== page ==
In many cases, if a former employee quits because their health or medical condition prevented them from being able to perform their job, they will likely not be able to accept or perform other work either. When that is the case, they are not meeting all of the state’s requirements in order to collect unemployment benefits, and they will be denied benefits until they are able to meet all of those requirements. Your Claims Specialist will help you determine whether this is a likely scenario on a case by case basis.

Remember the guidelines listed above represent the most common considerations with regard to voluntary quits for health or medial reasons. However, each state has its own specific guidelines for determining both claimant eligibility and employer chargeability on these types of claims.

If you have any questions, please call DecisionHR at 1-888-828-5511 and ask to speak with your assigned Human Resources Business Partner.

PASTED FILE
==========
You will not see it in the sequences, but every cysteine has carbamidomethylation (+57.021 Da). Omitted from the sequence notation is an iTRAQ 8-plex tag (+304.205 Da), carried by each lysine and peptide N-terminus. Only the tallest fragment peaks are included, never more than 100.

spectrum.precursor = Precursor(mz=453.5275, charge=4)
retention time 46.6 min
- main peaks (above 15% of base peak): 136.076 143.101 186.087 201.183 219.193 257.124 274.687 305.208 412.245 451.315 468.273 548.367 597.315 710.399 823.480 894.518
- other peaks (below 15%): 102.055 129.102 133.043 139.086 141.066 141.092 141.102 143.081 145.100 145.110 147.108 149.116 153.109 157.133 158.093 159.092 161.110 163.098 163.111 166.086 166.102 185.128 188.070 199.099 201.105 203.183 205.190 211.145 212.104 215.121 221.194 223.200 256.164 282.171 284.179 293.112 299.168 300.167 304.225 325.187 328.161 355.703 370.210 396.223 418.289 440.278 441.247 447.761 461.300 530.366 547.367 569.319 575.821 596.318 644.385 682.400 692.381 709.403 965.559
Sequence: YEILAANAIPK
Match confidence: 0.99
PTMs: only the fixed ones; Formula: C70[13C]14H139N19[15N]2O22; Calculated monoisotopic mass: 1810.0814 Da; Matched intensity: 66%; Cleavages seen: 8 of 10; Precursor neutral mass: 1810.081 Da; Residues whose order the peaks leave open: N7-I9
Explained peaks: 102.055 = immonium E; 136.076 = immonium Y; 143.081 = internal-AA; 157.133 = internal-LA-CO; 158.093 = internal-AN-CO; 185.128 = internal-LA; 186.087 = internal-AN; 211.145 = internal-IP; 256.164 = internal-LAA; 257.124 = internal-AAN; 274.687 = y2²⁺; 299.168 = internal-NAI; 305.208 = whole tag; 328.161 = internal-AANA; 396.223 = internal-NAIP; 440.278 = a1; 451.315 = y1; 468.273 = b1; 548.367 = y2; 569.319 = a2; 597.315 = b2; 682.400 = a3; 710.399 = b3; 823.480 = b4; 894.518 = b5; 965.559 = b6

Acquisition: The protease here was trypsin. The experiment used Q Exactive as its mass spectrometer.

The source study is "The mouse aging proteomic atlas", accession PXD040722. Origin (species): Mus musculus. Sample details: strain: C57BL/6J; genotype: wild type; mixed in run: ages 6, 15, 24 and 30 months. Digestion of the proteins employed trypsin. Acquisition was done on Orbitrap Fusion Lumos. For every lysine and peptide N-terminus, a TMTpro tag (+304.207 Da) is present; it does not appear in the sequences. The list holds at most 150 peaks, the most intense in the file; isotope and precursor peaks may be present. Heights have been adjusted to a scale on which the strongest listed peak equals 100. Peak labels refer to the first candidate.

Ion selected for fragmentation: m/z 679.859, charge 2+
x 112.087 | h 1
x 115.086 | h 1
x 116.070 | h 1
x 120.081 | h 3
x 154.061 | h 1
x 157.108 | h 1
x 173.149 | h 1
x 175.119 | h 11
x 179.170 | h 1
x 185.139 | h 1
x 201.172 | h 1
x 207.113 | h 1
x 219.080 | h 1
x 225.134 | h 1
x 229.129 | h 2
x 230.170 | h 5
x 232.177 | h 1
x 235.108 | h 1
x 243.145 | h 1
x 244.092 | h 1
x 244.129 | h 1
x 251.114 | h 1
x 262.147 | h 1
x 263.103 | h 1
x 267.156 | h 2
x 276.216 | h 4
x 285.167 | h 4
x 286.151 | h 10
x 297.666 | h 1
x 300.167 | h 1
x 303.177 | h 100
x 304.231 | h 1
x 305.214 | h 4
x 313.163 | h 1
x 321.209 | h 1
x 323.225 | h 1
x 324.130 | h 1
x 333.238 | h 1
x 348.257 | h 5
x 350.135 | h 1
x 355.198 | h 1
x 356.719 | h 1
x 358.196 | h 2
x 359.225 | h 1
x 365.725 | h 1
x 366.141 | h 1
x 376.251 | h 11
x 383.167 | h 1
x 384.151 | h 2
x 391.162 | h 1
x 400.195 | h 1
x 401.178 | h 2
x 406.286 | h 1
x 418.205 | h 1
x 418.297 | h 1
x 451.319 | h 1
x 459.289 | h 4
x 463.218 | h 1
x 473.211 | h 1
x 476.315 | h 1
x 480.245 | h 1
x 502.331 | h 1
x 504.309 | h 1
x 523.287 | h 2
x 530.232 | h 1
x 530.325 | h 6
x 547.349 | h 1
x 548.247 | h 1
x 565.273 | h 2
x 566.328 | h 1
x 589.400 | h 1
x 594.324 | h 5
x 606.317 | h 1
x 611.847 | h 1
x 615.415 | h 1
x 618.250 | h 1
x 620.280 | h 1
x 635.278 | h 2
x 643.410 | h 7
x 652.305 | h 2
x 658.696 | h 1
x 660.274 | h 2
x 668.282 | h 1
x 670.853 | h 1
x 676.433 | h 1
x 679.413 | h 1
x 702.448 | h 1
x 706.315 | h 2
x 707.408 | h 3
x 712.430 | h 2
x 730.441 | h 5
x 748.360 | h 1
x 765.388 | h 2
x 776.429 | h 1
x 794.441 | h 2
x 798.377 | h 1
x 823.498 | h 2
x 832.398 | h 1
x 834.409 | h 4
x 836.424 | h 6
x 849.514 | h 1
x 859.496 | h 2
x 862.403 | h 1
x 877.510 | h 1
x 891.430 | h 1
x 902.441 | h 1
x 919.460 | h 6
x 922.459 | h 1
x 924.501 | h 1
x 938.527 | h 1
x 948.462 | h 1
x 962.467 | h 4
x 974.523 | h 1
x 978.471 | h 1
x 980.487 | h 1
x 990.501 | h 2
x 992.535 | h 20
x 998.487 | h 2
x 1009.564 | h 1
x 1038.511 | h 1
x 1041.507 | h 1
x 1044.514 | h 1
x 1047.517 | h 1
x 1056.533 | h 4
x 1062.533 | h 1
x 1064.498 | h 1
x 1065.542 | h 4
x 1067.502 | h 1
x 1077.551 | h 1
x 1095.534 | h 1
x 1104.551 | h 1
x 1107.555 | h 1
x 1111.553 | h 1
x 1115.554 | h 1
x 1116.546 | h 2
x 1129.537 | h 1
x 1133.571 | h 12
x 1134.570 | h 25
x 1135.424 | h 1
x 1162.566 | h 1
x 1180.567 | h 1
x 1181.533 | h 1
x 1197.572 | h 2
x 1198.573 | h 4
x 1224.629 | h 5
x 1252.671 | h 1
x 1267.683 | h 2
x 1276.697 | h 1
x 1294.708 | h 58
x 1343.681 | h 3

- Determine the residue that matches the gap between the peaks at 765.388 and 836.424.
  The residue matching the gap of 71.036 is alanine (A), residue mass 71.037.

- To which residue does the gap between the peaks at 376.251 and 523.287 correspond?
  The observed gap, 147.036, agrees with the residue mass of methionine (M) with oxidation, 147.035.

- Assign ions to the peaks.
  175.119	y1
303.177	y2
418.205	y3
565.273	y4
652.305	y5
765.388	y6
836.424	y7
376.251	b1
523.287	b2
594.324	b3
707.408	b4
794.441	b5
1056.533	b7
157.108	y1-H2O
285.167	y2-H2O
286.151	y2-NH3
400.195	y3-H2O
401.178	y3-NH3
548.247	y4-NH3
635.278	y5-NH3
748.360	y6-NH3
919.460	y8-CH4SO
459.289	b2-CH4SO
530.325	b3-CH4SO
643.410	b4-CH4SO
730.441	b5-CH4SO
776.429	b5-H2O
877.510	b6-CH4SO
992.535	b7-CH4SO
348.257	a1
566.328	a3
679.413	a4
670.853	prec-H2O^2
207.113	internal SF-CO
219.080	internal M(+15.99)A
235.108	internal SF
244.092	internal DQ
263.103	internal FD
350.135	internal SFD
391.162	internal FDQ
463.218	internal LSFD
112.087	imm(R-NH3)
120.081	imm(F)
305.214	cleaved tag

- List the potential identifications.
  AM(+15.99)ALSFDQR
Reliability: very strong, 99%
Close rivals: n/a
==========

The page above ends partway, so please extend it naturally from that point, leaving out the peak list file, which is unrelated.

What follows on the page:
Combating Employee Turnover

Combating Employee Turnover

Have you ever had a job where every week someone would leave the company, resulting in another open position? Not only does this create a stressful work environment but it is expensive to the business’ bottom line.  It costs a company twice as much money to go through the hiring process and train a new person than it does to retain good employees.

Sir Richard Branson sums it up nicely:

“Train people well enough so they can leave, treat them well enough so they don’t want to.”

In order to combat employee turnover, you need to nurture your employees just like you would any paying customer. Make them feel successful by offering positive feedback, listening to their concerns, and providing them with perks that ultimately enhance their desire to come to work.